You may well know that I have a major issue with overpublication within tabletop gaming – taking the imagination and R&D from the players and causing them to rely soly on the publicists for their information – but why must people completely ignore that there have been advancements within the system? Now me: I'm a Pathfinder gamer. I enjoy the 3X system and feel that it has the best balance of the systems. I do realize that there are issues with the given system at certain points, but what can I say? I like it. I also like the way that 4.0 handles skills and ability modifiers, and the general idea of their power system (Immediate, Encounter and Daily) all have an intreaguing quality to them. However, I intensly dislike the way that the new system simplifies the player's responabilities while overcomplicating the DM roll, all while destroying the flexability and control of character advancement. And the harsh reality and certain death to the players of the Advanced editions... As a DM its something that always peaks your interest. So what have I done? I started carving my own puzzle pieces.
Basically, I take all of the different puzzles and empty the boxes onto the ground. Then I make the edges with Pathfinder and start filling in the middle areas with bits of 4E, 3.5 and dabbles of 2nd Edition. Then I pick up the box art for the AD&D painting and start arranging everything so that when you start to squint, you can almost see the same picture. If any of the pieces don't really fit where I want them to, then I'll take my knife out and shave the edges until I can mash it into place. Have I taken this metaphor far enough?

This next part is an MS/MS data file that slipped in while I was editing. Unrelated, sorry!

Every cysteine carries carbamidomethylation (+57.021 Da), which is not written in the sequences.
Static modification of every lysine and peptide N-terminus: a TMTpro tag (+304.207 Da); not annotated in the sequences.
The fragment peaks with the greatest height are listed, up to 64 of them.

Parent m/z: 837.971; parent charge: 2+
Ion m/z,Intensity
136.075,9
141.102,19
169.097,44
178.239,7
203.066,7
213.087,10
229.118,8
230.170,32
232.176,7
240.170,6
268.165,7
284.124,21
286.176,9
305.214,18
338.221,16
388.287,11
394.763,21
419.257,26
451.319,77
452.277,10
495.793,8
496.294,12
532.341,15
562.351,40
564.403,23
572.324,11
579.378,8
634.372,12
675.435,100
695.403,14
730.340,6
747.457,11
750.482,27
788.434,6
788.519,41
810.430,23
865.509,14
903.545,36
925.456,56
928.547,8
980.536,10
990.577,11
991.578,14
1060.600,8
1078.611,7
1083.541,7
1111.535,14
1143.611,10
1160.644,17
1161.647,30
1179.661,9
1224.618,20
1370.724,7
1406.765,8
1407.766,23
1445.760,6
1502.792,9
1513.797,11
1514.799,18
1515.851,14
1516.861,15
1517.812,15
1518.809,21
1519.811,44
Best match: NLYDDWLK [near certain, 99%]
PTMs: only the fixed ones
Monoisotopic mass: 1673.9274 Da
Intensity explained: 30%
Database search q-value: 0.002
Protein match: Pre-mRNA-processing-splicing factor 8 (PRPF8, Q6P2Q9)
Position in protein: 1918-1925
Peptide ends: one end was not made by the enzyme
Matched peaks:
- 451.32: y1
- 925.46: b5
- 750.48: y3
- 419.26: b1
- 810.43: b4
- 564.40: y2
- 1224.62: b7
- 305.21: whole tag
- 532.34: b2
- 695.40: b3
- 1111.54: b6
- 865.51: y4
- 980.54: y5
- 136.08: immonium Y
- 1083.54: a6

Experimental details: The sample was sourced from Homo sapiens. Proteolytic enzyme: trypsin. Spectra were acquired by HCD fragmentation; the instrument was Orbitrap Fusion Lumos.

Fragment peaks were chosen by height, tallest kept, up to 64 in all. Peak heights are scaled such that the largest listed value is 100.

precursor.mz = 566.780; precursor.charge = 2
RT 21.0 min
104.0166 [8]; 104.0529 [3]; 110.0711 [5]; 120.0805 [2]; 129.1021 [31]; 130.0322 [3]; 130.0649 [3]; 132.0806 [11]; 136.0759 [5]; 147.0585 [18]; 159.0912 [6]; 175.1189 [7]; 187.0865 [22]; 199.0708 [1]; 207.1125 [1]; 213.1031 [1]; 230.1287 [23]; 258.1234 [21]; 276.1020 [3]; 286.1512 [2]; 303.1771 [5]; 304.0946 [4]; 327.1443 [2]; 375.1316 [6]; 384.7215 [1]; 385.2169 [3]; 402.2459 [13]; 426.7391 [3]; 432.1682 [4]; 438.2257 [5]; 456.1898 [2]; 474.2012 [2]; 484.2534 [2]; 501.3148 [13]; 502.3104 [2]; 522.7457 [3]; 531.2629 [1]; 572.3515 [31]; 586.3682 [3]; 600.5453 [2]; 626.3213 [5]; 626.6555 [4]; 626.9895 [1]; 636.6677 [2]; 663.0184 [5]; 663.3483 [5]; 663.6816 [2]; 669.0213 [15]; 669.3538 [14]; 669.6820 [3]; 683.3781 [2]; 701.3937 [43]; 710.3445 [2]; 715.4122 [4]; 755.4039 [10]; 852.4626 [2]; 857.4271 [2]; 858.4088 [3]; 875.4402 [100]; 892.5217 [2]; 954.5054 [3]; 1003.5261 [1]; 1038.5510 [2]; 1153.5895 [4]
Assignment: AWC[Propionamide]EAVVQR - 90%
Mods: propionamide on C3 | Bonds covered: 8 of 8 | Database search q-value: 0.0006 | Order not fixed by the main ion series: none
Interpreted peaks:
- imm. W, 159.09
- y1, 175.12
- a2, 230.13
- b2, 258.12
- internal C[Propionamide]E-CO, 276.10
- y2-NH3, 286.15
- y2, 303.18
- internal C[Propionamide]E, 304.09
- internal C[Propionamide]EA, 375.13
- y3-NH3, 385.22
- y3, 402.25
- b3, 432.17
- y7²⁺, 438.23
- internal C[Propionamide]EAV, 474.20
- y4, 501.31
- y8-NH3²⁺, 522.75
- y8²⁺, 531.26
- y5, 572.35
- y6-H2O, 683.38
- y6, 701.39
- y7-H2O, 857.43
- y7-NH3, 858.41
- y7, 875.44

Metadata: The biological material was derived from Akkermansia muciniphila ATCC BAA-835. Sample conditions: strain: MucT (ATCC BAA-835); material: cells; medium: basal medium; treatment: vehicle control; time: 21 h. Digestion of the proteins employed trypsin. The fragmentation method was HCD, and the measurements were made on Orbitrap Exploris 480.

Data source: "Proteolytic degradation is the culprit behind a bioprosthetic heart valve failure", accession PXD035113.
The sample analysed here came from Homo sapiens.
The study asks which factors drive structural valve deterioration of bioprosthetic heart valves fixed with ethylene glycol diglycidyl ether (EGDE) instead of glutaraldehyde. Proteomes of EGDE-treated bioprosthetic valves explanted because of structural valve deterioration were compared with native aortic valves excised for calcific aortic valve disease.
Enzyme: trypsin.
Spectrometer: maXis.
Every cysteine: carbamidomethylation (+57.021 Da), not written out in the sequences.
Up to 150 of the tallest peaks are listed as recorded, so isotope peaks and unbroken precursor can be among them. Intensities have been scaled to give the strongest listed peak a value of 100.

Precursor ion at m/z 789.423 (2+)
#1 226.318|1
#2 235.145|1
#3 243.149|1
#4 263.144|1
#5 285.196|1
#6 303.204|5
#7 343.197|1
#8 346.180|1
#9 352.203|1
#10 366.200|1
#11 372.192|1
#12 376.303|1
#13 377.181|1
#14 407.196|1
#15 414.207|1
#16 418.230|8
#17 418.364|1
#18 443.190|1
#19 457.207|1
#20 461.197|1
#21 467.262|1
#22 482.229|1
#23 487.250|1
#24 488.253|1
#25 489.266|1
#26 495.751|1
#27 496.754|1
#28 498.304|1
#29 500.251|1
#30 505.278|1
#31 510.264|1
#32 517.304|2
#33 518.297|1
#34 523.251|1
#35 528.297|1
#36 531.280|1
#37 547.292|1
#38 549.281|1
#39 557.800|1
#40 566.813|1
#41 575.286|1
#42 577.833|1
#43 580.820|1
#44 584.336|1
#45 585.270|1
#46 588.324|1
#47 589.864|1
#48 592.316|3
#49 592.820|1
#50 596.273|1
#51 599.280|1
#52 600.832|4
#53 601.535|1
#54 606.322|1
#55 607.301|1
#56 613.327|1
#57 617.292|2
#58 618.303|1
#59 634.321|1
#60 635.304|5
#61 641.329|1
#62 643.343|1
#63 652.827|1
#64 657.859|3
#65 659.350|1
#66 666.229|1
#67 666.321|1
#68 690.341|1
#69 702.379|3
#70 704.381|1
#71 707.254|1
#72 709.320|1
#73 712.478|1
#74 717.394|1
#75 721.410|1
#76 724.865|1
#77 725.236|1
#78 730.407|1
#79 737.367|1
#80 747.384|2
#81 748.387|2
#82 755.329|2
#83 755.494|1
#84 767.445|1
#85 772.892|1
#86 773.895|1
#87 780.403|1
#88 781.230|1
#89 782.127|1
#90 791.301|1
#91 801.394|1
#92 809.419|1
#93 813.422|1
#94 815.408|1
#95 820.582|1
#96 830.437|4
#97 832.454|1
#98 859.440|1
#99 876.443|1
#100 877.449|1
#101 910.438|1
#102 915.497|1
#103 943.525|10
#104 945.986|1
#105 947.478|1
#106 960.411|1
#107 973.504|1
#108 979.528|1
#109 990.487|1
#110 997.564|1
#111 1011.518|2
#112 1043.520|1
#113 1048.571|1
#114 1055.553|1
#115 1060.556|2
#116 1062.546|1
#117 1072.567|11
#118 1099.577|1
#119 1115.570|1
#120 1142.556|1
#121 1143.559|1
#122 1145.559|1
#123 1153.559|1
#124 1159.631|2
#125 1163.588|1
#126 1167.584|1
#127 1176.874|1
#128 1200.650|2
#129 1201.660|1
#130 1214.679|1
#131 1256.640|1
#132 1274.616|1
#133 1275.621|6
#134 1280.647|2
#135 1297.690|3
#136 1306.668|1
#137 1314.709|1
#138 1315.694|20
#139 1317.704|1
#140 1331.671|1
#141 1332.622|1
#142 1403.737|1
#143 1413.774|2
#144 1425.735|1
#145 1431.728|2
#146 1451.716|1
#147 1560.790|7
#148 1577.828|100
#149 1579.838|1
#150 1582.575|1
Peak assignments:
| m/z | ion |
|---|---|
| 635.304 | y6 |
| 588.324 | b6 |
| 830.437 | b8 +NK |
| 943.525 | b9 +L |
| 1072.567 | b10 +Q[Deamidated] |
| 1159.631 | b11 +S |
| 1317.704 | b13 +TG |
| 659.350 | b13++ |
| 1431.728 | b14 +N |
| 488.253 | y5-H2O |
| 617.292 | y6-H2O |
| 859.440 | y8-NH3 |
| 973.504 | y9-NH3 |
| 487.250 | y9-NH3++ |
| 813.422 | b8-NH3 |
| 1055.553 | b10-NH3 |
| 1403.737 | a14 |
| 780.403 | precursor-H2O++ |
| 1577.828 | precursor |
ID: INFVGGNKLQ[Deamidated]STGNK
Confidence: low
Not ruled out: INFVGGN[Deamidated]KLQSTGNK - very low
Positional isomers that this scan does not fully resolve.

What I'm trying to say is... If I like something from another edition, or even another game entirely, then take it. The health and armor system from Warhammer 40K RPG has made me attempt to entice my players into using the alternative Pathfinder Vitality system. Burning Wheel has amazing social rules that I am just waiting to put into play. Combat without fighting: Skills Challenges are a great idea and have been tooled to near perfection by fellow DM's like Sly Flourish and Phil Menard. There is such a vast plethora of information out there, why would you hold yourself to the creative limitations of some developer over 30 years ago? I love my Atari, but that doesn't mean that I'm going to give up playing my Xbox 360 just because I'm trying to stick to my roots. It just means that I'll download Asteroid in HD and be able to play without blowing on a cartridge and performing a ritualistic dance around my livingroom. Tabletop games are about creativity, and what's more creative than stealing other peoples ideas and turning them into your own?